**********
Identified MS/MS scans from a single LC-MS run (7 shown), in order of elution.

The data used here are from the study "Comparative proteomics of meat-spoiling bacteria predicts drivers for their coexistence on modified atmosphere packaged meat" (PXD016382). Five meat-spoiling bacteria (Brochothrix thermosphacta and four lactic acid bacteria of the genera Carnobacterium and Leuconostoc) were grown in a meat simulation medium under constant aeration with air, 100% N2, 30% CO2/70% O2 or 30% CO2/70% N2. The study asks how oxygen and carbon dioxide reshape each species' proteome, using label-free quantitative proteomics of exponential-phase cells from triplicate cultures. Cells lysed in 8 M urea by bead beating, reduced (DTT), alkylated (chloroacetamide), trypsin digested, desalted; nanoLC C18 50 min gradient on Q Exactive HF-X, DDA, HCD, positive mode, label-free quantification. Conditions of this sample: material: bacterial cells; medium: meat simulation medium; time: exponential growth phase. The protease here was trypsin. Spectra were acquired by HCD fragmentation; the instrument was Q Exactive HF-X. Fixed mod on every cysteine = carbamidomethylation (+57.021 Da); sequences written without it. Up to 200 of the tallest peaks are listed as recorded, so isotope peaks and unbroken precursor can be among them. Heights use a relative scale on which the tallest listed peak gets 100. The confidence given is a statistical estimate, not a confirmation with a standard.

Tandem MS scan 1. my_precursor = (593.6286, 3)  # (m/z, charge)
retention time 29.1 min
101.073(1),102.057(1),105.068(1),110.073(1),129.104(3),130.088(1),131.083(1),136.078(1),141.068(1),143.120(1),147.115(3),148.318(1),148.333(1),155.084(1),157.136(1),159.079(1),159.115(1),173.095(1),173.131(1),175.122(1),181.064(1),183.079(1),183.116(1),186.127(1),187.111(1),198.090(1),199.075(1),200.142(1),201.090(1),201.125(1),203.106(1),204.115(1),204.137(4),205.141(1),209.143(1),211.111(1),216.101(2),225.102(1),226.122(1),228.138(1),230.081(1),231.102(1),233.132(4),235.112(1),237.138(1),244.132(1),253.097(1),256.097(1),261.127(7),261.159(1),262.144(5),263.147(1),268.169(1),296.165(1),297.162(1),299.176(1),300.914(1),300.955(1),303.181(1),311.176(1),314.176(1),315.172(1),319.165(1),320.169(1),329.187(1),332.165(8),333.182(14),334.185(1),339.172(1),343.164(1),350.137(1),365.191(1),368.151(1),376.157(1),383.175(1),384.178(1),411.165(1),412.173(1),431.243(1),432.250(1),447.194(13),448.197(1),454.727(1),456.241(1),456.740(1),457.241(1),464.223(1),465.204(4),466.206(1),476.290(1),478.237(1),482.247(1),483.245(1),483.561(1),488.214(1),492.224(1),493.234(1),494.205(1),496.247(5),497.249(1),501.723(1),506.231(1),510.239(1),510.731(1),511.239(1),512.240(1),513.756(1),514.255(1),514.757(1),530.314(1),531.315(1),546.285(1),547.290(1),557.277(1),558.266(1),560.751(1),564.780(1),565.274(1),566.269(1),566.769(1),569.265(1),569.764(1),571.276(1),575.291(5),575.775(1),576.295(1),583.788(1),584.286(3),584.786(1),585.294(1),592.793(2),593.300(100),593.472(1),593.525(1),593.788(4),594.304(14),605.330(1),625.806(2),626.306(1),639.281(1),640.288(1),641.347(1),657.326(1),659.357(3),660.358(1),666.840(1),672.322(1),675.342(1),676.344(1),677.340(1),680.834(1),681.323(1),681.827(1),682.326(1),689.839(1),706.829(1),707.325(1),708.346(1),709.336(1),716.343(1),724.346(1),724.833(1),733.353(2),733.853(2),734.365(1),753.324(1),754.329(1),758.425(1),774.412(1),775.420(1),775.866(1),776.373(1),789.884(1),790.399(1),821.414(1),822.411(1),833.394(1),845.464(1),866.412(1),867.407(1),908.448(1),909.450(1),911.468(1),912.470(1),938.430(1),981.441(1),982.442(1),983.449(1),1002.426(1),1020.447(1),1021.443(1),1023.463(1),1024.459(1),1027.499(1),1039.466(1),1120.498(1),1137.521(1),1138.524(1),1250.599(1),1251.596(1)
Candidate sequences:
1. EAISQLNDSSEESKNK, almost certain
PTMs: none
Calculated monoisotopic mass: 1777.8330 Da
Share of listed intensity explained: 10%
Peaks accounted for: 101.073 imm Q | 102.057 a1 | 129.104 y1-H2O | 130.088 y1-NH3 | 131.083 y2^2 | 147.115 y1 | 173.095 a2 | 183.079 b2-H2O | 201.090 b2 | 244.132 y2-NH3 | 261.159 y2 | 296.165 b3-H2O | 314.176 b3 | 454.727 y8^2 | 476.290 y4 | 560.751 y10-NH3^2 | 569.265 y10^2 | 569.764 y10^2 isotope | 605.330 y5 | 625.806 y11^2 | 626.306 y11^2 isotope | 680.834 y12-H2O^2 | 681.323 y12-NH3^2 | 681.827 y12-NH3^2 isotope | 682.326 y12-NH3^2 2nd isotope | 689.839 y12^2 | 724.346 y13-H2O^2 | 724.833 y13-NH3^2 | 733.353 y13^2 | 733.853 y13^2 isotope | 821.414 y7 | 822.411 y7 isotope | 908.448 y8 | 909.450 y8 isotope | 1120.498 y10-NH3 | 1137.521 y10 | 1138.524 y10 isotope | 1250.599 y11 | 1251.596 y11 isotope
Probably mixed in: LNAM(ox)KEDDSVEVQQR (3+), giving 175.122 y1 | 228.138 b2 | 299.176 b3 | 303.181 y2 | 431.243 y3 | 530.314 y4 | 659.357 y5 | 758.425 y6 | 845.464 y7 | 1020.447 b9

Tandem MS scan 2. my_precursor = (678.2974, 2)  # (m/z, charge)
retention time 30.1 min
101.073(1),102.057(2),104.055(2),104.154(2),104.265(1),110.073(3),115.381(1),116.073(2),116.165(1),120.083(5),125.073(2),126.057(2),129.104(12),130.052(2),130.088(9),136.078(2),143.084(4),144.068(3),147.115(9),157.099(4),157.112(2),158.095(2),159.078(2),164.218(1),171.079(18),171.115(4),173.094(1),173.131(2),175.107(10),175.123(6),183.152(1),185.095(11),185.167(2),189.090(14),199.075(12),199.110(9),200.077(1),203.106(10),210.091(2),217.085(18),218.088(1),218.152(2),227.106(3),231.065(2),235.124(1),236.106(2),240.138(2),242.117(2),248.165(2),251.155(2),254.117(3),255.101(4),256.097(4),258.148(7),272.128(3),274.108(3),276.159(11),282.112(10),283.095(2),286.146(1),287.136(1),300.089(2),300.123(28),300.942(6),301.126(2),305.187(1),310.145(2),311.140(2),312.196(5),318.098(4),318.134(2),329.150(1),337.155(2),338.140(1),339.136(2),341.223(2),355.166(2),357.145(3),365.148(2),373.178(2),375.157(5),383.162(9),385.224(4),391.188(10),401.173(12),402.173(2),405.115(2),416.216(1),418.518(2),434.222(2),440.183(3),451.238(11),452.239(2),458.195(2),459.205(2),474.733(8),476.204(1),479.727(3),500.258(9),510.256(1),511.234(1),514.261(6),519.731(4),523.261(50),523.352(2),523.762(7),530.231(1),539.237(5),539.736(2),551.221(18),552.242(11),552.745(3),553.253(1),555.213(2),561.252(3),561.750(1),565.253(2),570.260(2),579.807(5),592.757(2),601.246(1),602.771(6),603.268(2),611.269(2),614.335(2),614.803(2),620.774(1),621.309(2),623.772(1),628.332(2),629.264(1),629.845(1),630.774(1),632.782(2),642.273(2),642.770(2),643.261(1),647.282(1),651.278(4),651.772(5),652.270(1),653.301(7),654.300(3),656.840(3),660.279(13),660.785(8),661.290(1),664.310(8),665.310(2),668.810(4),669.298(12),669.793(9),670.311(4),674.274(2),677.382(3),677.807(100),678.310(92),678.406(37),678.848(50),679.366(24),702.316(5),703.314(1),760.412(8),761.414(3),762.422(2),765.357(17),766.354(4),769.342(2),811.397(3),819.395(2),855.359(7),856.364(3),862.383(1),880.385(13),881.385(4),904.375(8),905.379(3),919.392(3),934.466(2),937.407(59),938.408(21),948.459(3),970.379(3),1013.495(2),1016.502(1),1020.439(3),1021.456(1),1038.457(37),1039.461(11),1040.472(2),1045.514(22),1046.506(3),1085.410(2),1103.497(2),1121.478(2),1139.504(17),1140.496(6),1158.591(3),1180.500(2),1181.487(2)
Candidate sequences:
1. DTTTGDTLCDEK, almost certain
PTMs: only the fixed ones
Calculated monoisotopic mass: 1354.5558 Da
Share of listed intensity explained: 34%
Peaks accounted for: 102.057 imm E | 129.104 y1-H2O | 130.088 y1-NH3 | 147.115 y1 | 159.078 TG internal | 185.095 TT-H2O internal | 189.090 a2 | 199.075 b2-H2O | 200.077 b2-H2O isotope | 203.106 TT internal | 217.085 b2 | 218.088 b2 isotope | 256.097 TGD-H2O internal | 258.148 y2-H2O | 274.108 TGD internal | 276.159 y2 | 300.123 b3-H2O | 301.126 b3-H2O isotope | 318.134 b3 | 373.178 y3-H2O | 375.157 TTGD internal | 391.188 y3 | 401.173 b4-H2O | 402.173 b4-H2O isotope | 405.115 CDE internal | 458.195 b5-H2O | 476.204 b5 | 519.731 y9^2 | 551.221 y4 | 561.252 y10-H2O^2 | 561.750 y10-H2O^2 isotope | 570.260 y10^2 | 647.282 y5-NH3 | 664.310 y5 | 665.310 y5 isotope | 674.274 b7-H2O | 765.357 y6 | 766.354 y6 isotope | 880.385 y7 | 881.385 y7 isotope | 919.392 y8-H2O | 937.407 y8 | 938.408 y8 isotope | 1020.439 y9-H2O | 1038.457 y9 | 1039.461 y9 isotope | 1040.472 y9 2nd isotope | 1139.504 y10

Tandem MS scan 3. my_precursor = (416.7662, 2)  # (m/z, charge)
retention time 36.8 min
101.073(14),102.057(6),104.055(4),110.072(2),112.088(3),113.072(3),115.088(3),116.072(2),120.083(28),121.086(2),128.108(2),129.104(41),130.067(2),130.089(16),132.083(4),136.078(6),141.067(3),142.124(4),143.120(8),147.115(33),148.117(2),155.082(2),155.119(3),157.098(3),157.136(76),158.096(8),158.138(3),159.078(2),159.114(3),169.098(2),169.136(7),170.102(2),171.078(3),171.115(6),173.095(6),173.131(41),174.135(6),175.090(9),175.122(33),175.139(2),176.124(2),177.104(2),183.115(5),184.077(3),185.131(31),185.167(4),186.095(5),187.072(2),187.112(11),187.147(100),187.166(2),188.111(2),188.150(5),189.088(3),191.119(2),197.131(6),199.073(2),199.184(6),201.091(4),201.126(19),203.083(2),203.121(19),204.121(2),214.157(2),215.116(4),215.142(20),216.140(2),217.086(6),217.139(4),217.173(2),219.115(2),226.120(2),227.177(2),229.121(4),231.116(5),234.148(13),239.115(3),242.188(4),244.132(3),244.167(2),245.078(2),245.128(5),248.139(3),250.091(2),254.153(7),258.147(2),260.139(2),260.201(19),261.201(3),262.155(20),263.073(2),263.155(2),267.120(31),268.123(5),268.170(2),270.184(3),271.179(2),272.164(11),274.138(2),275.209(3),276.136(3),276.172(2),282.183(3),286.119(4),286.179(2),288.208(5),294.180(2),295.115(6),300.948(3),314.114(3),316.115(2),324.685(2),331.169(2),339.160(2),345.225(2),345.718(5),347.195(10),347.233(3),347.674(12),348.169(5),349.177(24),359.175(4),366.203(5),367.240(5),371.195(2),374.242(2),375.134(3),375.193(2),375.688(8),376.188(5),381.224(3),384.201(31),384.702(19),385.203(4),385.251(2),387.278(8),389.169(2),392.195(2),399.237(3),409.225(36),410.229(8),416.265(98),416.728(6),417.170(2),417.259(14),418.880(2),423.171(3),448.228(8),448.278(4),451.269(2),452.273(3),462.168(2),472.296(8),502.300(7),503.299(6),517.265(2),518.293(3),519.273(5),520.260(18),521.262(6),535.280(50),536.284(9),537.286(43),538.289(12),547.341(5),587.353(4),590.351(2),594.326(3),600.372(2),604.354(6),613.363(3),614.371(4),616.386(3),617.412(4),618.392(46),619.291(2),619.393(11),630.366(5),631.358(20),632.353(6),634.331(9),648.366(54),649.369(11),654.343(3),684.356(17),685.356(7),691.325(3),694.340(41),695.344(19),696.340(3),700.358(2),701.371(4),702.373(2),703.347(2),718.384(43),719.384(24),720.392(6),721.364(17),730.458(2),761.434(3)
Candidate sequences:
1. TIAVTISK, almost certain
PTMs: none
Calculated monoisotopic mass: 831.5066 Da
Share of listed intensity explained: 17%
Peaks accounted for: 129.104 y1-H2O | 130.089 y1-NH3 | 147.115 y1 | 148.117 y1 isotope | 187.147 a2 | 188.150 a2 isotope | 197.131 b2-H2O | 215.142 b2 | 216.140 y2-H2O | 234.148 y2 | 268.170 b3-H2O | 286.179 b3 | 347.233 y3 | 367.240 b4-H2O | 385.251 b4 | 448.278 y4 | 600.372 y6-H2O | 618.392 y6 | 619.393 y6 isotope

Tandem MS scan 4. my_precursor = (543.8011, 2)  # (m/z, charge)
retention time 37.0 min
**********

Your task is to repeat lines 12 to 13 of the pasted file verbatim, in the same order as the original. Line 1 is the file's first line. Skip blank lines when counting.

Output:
Probably mixed in: LNAM(ox)KEDDSVEVQQR (3+), giving 175.122 y1 | 228.138 b2 | 299.176 b3 | 303.181 y2 | 431.243 y3 | 530.314 y4 | 659.357 y5 | 758.425 y6 | 845.464 y7 | 1020.447 b9

Tandem MS scan 2. my_precursor = (678.2974, 2)  # (m/z, charge)